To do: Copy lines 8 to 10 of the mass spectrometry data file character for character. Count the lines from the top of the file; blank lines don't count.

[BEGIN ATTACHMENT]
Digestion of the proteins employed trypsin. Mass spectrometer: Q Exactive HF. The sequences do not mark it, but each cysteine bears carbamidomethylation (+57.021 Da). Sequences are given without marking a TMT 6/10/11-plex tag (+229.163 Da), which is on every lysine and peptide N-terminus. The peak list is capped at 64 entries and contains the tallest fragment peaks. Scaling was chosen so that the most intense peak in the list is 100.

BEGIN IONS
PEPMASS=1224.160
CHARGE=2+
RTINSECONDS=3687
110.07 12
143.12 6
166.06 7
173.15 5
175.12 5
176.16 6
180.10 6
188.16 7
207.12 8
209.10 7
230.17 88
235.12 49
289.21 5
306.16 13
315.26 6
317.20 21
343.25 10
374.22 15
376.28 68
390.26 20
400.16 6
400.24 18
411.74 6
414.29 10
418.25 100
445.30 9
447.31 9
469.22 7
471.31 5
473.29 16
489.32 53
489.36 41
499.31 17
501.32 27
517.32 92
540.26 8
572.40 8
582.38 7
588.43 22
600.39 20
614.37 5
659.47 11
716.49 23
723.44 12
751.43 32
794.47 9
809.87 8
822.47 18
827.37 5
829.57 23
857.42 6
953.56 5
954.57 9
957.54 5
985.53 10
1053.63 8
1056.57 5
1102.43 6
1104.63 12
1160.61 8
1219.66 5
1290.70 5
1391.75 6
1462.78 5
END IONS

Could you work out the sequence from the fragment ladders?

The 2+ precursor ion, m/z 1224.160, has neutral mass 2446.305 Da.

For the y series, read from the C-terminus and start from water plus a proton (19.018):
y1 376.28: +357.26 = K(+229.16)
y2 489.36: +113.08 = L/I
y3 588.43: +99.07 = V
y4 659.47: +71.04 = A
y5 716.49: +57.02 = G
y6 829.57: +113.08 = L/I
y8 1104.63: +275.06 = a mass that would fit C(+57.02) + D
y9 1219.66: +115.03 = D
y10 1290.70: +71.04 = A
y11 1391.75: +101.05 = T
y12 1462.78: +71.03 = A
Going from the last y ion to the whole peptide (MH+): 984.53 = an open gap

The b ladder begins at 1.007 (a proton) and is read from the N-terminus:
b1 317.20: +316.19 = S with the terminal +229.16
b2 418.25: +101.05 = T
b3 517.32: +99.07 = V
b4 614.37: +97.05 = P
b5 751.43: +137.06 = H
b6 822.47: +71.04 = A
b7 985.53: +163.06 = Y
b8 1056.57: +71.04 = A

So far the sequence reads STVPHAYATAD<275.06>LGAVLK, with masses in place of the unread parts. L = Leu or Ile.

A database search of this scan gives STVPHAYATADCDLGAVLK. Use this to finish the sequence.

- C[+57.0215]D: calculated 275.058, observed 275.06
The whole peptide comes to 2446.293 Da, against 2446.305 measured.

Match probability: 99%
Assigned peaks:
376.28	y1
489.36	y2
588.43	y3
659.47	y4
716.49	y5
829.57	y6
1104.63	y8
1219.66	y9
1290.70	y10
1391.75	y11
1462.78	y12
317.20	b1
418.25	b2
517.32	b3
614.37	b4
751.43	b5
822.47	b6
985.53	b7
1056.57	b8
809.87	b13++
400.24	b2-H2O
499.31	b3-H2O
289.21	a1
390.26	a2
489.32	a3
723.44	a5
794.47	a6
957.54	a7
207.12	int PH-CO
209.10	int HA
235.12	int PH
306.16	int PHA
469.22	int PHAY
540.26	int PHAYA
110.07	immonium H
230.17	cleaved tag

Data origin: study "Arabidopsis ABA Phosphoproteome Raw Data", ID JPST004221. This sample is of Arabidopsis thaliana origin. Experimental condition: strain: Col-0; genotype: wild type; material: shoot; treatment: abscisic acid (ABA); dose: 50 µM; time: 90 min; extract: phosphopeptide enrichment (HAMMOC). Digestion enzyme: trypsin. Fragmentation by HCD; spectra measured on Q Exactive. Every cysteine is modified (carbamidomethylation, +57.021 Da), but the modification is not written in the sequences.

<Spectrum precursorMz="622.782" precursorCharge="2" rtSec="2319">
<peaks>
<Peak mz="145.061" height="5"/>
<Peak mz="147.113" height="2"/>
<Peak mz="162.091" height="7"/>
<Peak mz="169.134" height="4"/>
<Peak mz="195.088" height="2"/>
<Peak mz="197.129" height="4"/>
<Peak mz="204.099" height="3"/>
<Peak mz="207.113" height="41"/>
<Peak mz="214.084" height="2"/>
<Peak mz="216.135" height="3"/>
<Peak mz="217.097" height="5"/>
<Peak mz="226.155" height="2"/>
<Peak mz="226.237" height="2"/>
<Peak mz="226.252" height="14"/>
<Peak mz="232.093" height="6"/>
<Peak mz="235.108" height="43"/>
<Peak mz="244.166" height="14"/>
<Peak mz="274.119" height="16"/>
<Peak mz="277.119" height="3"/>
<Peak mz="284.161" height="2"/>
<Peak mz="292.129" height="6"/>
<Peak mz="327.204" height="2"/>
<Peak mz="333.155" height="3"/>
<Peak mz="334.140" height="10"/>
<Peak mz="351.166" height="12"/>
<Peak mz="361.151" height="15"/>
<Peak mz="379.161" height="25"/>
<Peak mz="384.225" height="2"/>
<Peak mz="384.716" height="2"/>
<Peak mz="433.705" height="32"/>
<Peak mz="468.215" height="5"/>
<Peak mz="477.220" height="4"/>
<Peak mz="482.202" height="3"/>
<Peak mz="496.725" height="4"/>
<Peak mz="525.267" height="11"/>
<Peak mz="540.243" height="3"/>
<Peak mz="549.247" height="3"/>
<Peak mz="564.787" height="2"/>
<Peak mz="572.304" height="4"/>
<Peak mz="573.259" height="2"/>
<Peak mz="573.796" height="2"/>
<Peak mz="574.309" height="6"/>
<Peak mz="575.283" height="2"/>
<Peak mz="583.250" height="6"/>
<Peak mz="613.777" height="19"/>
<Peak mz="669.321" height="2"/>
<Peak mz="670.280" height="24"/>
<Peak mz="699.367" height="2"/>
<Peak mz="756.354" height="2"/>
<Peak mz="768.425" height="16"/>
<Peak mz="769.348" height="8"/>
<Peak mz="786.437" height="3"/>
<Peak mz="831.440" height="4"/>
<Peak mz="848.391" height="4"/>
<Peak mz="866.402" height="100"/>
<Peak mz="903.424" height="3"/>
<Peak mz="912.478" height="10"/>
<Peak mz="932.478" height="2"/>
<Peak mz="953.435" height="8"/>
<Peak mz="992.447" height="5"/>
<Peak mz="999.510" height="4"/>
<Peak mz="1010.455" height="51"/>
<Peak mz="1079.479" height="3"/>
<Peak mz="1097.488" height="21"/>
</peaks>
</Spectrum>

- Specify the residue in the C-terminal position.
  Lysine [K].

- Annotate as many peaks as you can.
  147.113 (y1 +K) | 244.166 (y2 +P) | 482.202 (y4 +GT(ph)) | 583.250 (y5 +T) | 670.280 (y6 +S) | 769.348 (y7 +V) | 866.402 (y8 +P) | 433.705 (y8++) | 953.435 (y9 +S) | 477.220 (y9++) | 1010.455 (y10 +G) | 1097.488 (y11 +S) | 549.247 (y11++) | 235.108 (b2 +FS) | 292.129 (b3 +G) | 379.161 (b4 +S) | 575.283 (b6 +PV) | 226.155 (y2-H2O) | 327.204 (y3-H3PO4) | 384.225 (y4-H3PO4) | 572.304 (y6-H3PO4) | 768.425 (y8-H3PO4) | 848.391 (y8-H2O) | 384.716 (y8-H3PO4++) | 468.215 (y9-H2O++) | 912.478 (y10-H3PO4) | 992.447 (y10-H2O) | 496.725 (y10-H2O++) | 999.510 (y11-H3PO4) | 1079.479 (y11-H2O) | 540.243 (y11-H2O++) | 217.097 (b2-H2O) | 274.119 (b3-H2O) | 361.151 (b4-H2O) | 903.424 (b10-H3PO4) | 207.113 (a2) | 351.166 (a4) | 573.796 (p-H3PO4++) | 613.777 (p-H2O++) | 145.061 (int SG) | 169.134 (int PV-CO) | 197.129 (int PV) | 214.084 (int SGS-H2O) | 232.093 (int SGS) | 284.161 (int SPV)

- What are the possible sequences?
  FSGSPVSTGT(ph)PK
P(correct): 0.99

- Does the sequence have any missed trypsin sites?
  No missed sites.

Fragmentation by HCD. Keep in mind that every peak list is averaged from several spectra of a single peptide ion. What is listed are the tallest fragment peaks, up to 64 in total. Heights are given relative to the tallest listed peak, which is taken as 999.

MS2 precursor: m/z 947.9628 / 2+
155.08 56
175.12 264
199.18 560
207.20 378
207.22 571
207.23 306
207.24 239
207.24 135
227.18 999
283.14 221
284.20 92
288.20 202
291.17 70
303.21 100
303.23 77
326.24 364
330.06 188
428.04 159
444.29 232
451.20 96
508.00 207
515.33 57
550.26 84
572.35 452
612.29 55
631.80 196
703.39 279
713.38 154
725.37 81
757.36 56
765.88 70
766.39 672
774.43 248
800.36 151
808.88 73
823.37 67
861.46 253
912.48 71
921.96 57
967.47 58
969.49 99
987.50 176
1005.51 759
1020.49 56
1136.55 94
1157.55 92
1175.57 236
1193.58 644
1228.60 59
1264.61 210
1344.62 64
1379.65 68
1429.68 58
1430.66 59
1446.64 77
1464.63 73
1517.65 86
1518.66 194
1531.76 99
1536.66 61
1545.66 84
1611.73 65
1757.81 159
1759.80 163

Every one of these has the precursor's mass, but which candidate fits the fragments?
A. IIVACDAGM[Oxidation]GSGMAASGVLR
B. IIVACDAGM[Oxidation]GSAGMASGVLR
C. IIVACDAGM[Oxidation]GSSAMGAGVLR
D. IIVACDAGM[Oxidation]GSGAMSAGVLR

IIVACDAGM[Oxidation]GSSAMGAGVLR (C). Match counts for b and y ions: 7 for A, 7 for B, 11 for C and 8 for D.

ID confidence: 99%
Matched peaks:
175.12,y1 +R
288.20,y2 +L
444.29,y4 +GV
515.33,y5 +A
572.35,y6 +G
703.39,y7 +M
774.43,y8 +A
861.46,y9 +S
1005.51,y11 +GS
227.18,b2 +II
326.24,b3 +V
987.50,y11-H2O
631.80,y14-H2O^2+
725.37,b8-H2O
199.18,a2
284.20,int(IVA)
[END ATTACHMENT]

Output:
166.06 7
173.15 5
175.12 5